The American Hippotherapy Association provides continuing education to licensed occupational therapy, physical therapy and speech-language pathology professionals and maintains best practice statements for licensed therapists who incorporate horses into treatment. Certification in hippotherapy as a clinical specialty is available through the American Hippotherapy Certification Board, according to Rocco.
The Professional Association of Therapeutic Horsemanship International, or PATH, is one of two major organizations in the United States that certifies centers in equine-assisted activities and therapies; the other is the Equine Assisted Growth and Learning Association.
Since its founding in 1969, PATH International has certified about 880 member centers around the world in various types of equine-assisted activities, according to Kaye Marks, director of marketing and communication for PATH International.
” ‘Equine-assisted activities and therapies’ is an umbrella term, and all of the different types [of activities] fall underneath our umbrella,” Marks said.
In 2016, PATH-certified centers served over 66,000 individuals around the world, including over 6,000 US veterans, according to the organization’s 2016 fact sheet.
“PATH International is known for our standards for certification and accreditation. They cover everything from best practices in safety to business practices in management to humane treatment of animals,” Marks said.
The price of equine-assisted activities and therapies varies based on the location and type of service. At Friends For Tomorrow, a PATH-certified center, each hourlong therapeutic riding lesson costs approximately $80, according to head riding instructor Lucy Cornish.
Insurance does not normally cover these services. TRICARE – which provides health benefits to members of the military, veterans and their families – has covered hippotherapy in some cases, according to Marks. But upcoming research could convince other insurers to cover it, too.
“The new research is going to change everything for us. Once that starts happening and we get more medical providers that are on board and they talk to insurance companies, I think something might really happen,” she said.
Therapeutic riding vs. hippotherapy
One important distinction in the field of equine-assisted activities and therapies is the difference between therapeutic horseback riding and hippotherapy.
Therapeutic horseback riding refers to a recreational activity in which a non-therapist riding instructor teaches an individual how to actively control a horse while riding. It has been promoted as having substantial health benefits for such individuals as kids with autism or veterans with post-traumatic stress disorder, according to Carolyn Garver, director of the Dallas Autism Treatment Center and leading author of a 2011 study on the topic.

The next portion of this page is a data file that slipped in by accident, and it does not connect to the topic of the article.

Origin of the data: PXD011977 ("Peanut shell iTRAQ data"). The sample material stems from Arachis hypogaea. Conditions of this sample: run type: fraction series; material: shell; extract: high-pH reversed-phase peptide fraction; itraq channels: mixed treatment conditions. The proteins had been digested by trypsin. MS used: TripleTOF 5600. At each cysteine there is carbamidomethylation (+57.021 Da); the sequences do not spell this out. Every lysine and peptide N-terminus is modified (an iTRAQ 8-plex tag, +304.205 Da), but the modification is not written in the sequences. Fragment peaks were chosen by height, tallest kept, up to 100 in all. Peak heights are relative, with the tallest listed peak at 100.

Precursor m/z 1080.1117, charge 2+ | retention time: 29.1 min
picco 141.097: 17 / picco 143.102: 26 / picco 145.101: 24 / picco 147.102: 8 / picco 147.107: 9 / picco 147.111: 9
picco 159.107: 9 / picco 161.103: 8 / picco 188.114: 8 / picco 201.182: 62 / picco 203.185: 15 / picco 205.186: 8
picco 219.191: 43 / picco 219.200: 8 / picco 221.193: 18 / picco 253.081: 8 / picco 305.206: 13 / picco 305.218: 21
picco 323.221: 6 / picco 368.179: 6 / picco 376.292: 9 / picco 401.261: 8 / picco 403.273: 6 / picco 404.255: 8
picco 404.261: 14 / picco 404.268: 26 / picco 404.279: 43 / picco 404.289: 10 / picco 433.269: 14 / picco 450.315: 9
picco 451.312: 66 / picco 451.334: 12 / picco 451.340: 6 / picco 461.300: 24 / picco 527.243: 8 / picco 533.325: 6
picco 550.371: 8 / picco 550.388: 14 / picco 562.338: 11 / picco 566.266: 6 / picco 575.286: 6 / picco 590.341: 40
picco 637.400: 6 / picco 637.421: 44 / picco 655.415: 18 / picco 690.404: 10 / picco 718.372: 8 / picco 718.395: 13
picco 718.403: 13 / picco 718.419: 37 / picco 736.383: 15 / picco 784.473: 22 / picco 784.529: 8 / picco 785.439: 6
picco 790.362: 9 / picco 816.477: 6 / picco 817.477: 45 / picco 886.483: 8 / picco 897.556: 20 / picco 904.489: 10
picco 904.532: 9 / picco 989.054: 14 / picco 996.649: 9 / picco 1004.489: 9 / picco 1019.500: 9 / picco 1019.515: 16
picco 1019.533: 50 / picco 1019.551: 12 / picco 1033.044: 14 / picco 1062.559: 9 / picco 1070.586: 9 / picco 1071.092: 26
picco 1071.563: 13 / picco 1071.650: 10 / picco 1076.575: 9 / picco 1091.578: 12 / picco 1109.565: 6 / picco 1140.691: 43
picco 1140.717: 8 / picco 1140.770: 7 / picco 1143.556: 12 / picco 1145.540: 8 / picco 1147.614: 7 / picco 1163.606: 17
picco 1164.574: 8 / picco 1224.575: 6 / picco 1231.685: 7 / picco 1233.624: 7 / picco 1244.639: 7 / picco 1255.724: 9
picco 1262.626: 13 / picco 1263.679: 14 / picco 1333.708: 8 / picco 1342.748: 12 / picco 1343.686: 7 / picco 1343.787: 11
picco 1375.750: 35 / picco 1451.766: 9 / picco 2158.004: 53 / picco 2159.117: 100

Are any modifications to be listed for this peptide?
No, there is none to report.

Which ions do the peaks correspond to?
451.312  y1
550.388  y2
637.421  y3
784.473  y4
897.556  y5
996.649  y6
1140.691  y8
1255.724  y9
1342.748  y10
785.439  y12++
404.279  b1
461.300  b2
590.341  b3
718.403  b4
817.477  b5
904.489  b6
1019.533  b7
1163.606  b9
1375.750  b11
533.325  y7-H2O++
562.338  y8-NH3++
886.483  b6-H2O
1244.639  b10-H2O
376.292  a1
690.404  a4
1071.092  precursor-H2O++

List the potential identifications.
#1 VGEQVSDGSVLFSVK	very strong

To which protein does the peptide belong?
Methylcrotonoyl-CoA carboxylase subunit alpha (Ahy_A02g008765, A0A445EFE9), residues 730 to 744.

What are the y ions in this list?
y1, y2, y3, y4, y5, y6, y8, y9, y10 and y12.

“Veterans do really well with equine-assisted activities. Same with at-risk youth. It gives them a lot of self-confidence. It gives autistic children a lot of self-confidence, too,” Garver said.
“It’s also good for people that have motor disorders: cerebral palsy, tic disorders. I think it has a lot of ramifications for many different disabilities,” she added.
Garver’s study followed 20 children with autism over six months of equine-assisted activities such as horseback riding. The children’s average score on the Childhood Autism Rating Scale dropped from 37 at the beginning of the study to 34 at the end.
The Childhood Autism Rating Scale is a 15-item scale used to evaluate symptoms such as poor verbal communication skills and flattened emotional response. A score of 30 or more is often used to diagnose autism in children, and a score of 37 and higher indicates severe autism, according to the study.
“Autism consists of social/communication disorders and behavioral/sensory disorders,” Garver said. “They can also have restricted or repetitive interests. And a horse can feed into that because they’re very repetitive and always have the same gait.
“I have a number of kids that ride, and it just seems to really relax them,” she added.
But despite these promising results, the study suffered from a number of limitations – particularly, the lack of a randomized control group.